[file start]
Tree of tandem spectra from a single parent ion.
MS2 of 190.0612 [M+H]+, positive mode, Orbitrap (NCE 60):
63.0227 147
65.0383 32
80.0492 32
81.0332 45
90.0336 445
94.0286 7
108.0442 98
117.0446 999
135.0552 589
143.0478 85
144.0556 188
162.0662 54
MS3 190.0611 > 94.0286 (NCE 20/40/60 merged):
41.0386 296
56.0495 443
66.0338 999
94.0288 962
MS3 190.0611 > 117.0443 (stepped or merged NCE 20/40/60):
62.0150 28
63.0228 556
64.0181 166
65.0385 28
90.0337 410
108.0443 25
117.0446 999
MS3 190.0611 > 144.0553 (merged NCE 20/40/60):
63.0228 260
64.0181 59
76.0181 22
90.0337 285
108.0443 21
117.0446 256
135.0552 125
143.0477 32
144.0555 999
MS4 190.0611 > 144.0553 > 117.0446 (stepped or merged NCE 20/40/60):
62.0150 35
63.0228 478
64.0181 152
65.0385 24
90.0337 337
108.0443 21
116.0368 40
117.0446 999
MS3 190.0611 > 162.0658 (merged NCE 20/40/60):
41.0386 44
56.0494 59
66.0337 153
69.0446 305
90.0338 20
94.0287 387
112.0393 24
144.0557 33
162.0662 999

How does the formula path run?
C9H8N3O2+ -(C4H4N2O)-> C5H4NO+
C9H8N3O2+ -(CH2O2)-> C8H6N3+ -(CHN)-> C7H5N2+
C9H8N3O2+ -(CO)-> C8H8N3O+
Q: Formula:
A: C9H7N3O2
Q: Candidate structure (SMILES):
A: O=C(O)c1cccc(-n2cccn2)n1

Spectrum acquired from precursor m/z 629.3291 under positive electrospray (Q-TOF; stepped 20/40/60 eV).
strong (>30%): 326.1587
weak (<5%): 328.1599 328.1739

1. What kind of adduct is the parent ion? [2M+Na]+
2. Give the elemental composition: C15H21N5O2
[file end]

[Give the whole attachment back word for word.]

Tree of tandem spectra from a single parent ion.
MS2 of 190.0612 [M+H]+, positive mode, Orbitrap (NCE 60):
63.0227 147
65.0383 32
80.0492 32
81.0332 45
90.0336 445
94.0286 7
108.0442 98
117.0446 999
135.0552 589
143.0478 85
144.0556 188
162.0662 54
MS3 190.0611 > 94.0286 (NCE 20/40/60 merged):
41.0386 296
56.0495 443
66.0338 999
94.0288 962
MS3 190.0611 > 117.0443 (stepped or merged NCE 20/40/60):
62.0150 28
63.0228 556
64.0181 166
65.0385 28
90.0337 410
108.0443 25
117.0446 999
MS3 190.0611 > 144.0553 (merged NCE 20/40/60):
63.0228 260
64.0181 59
76.0181 22
90.0337 285
108.0443 21
117.0446 256
135.0552 125
143.0477 32
144.0555 999
MS4 190.0611 > 144.0553 > 117.0446 (stepped or merged NCE 20/40/60):
62.0150 35
63.0228 478
64.0181 152
65.0385 24
90.0337 337
108.0443 21
116.0368 40
117.0446 999
MS3 190.0611 > 162.0658 (merged NCE 20/40/60):
41.0386 44
56.0494 59
66.0337 153
69.0446 305
90.0338 20
94.0287 387
112.0393 24
144.0557 33
162.0662 999

How does the formula path run?
C9H8N3O2+ -(C4H4N2O)-> C5H4NO+
C9H8N3O2+ -(CH2O2)-> C8H6N3+ -(CHN)-> C7H5N2+
C9H8N3O2+ -(CO)-> C8H8N3O+
Q: Formula:
A: C9H7N3O2
Q: Candidate structure (SMILES):
A: O=C(O)c1cccc(-n2cccn2)n1

Spectrum acquired from precursor m/z 629.3291 under positive electrospray (Q-TOF; stepped 20/40/60 eV).
strong (>30%): 326.1587
weak (<5%): 328.1599 328.1739

1. What kind of adduct is the parent ion? [2M+Na]+
2. Give the elemental composition: C15H21N5O2